#### To determine

**To give:**

examples of derivative, interpreted as a rate of change in physics, chemistry, biology, economics, or other sciences.

#### Explanation

**a) Physics:**

If s=f(t) is the position function of a particle that is moving in a straight line, then ΔsΔt represents the average velocity over a time period Δt, and v=dsdt represents the instantaneous velocity ( the rate of change of displacement with respect to time.).The instantaneous rate of change of velocity with respect to time is acceleration:

at=v't=s"(t).

**b) Chemistry:**

If a given substance is kept at a constant temperature, then its volume V depends on its pressure P.We can consider the rate of change of volume with respect to pressure- namely, the derivative dVdP.Since with increase in P, V decreases,

dVdP<0 To get the compressibility, we need to add a minus sign and divide the derivative by the volume V:

isothermal compressibility=Β=-1V.dVdP

Thus Β measures how fast, per unit volume, the volume of a substance decreases as the pressure on it increases at constant temperature.

For instance, if =5.3P, the volume V (in cubic meters) of a sample of air at 250C is related to the pressure P(in kilopascals). The rate of change of V, when P=50kPa is

dVdp|P=50=-5.3P2=-5.32500=-0.00212m3/kPa

The compressibility at that pressure is

Β=-1V.dVdP=0.002125.350=0.02(m3kPa)/m3

**c) Biology:**

Consider a vein of artery with blood flowing through it. Consider the blood vessel as a cylindrical tube with radius R and length l as illustrated in the below figure.

The velocity v of the blood is greatest along the central axis of the tube because of friction at the walls of the tube. The velocity decreases as the distance r from the axis increases, until v becomes 0 at the wall. The relationship between v and r is given by the law of laminar flow discovered by the French physician Jean-Louis-Marie Poiseuille in 1840. This low states that v=P4ηl(R2-r2) where η the viscosity of the blood and P is the pressure difference between the ends of the tube. If P and l are constant, then v is a function of r with domain [0,R].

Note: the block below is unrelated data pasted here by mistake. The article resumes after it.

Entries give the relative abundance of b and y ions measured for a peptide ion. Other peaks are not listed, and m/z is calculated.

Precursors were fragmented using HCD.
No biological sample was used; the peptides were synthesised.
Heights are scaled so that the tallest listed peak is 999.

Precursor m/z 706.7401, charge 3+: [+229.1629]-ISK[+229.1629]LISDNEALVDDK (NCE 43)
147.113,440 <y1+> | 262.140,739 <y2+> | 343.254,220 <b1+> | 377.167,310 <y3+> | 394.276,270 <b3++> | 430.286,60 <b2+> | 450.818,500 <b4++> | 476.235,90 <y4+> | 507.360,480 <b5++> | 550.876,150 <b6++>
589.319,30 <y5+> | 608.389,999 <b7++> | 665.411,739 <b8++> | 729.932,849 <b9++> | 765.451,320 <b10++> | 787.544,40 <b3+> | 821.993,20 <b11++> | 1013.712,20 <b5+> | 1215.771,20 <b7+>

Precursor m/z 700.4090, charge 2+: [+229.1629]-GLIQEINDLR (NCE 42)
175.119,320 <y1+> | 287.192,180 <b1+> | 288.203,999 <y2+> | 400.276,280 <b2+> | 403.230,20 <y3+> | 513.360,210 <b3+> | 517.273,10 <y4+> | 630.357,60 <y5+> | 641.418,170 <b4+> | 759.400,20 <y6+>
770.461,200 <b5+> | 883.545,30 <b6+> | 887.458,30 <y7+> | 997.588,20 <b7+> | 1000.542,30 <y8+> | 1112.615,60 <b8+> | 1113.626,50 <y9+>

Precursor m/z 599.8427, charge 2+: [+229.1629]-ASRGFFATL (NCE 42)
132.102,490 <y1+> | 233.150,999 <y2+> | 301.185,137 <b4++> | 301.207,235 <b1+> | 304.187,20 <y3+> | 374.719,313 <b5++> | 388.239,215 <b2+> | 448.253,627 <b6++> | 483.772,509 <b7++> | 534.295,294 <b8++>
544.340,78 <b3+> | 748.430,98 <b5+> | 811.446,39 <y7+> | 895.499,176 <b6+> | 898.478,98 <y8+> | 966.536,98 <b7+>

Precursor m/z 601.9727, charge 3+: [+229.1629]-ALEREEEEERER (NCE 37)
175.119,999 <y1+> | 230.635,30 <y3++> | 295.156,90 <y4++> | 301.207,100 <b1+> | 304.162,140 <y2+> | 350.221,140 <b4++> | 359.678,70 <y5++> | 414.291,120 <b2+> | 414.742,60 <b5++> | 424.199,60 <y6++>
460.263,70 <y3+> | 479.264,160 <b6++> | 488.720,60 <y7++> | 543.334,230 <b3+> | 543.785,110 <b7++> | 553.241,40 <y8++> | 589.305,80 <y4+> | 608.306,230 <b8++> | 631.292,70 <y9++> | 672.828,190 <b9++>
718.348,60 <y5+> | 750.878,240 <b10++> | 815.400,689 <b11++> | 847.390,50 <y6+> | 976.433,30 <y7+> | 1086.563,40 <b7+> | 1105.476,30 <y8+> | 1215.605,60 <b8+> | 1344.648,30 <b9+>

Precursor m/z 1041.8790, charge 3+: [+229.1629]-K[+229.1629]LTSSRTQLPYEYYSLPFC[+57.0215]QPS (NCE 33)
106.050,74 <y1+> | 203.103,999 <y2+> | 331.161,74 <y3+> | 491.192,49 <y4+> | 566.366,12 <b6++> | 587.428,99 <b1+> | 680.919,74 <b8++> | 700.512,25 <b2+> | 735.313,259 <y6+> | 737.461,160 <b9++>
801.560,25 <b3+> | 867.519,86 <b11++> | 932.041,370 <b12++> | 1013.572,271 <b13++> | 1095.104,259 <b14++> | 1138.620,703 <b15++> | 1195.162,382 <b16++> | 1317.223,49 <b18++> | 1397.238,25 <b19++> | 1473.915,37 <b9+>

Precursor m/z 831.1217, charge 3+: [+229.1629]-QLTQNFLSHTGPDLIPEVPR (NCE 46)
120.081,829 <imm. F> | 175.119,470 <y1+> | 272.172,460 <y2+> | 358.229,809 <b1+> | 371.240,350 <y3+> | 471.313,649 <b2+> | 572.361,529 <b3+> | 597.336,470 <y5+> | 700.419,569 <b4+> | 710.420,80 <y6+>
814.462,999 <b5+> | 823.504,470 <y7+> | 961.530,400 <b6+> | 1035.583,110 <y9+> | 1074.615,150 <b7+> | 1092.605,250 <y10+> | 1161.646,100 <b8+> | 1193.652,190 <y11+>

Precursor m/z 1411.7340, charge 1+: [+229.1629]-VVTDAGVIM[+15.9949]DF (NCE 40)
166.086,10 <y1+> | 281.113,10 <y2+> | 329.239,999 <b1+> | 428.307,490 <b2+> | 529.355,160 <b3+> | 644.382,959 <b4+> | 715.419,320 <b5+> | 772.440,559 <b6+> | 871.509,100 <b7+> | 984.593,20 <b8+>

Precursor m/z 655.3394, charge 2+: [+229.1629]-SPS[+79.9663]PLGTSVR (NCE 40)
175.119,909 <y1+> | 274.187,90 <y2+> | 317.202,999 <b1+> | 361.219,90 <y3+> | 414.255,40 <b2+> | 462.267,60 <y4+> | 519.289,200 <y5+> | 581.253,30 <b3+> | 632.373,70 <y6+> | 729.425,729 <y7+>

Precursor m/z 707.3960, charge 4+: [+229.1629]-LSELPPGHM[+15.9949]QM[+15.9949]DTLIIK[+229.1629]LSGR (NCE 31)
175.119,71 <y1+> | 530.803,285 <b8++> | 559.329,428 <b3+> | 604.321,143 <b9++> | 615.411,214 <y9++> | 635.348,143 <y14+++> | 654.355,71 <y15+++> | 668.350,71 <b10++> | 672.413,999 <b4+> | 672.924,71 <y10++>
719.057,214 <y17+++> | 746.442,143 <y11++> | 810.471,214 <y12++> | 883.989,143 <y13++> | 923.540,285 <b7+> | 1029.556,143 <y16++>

The average rate of change of the velocity as we move from r=r1 outward to r=r2 is given by

ΔvΔr=vr2-vr1r2-r1 If we let Δr→0, we obtain the velocity gradient, that is, the instantaneous rate of change of velocity with respect to r.

velocity gradient=lim Δr→0ΔvΔr=dvdr

Using equation 1, we obtain

dvdr=P4ηl0-2r=-Pr2ηl Consider a smaller human artery. For this, we can take η=0.027,R=0.008 cm,l=2cm, and P=4000 dynes/cm3, which gives v=400040.0272(0.000064-r2)≈1.85×104(6.4×10-5-r2)

**d) Economics:**

Consider a company incurs the total cost as C(x) for producing x units of any commodity. The function C is called a **cost function.** If we increase the number of items produced from x1 to x2, then the additional cost is ΔC=Cx2-C(x1), and the average rate of change of the cost is

ΔCΔx=Cx2-Cx1x2-x1=Cx1+Δx-Cx1Δx

The rate of change of cost to the number of items produced, is called the **marginal cost **by economists. The limit of this quantity as Δx→0, is

marginal cost=lim Δx→0ΔCΔx=dCdx

Taking Δx=1 and n large ( so than Δx is small compared to n), we have

C'n≈Cn+1-C(n)

The cost of producing one more unit [ the n+1st unit], is almost equal to the marginal cost of producing n units.

It is often appropriate to represent a total cost function by a polynomial

Cx=a+bx+cx2+dx3

**e) Other sciences:**

In psychology, the learning theory study or the so-called learning curve, graphs the performance P(t) of someone’s learning a skill as a function of the training time t. Of particular interest is the rate at which performance improves as time passes, that is,dP/dt.